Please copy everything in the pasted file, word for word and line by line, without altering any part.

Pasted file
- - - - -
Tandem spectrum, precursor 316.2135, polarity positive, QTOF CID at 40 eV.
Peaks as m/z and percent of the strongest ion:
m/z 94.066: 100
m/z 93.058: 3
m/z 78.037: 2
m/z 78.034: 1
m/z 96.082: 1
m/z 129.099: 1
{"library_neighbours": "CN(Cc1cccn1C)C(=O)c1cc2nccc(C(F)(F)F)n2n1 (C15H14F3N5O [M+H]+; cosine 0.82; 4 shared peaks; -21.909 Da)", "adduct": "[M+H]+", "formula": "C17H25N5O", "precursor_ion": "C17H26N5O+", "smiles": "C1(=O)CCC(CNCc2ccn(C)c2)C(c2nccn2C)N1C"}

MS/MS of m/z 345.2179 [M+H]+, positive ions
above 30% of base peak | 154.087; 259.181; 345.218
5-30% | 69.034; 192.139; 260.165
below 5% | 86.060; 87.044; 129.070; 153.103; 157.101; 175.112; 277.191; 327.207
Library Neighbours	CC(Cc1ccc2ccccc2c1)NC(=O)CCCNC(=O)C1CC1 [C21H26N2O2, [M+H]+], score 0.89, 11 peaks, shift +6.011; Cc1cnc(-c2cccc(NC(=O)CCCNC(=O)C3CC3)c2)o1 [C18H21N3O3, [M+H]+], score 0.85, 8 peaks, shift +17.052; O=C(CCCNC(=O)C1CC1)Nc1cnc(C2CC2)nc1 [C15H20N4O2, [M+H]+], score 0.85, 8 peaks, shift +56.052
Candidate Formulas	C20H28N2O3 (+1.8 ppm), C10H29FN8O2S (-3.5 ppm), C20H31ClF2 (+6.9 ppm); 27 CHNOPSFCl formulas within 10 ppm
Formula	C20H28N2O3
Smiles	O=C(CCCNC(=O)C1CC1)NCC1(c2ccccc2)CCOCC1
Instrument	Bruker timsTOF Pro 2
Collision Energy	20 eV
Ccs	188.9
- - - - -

Tandem spectrum, precursor 316.2135, polarity positive, QTOF CID at 40 eV.
Peaks as m/z and percent of the strongest ion:
m/z 94.066: 100
m/z 93.058: 3
m/z 78.037: 2
m/z 78.034: 1
m/z 96.082: 1
m/z 129.099: 1
{"library_neighbours": "CN(Cc1cccn1C)C(=O)c1cc2nccc(C(F)(F)F)n2n1 (C15H14F3N5O [M+H]+; cosine 0.82; 4 shared peaks; -21.909 Da)", "adduct": "[M+H]+", "formula": "C17H25N5O", "precursor_ion": "C17H26N5O+", "smiles": "C1(=O)CCC(CNCc2ccn(C)c2)C(c2nccn2C)N1C"}

MS/MS of m/z 345.2179 [M+H]+, positive ions
above 30% of base peak | 154.087; 259.181; 345.218
5-30% | 69.034; 192.139; 260.165
below 5% | 86.060; 87.044; 129.070; 153.103; 157.101; 175.112; 277.191; 327.207
Library Neighbours	CC(Cc1ccc2ccccc2c1)NC(=O)CCCNC(=O)C1CC1 [C21H26N2O2, [M+H]+], score 0.89, 11 peaks, shift +6.011; Cc1cnc(-c2cccc(NC(=O)CCCNC(=O)C3CC3)c2)o1 [C18H21N3O3, [M+H]+], score 0.85, 8 peaks, shift +17.052; O=C(CCCNC(=O)C1CC1)Nc1cnc(C2CC2)nc1 [C15H20N4O2, [M+H]+], score 0.85, 8 peaks, shift +56.052
Candidate Formulas	C20H28N2O3 (+1.8 ppm), C10H29FN8O2S (-3.5 ppm), C20H31ClF2 (+6.9 ppm); 27 CHNOPSFCl formulas within 10 ppm
Formula	C20H28N2O3
Smiles	O=C(CCCNC(=O)C1CC1)NCC1(c2ccccc2)CCOCC1
Instrument	Bruker timsTOF Pro 2
Collision Energy	20 eV
Ccs	188.9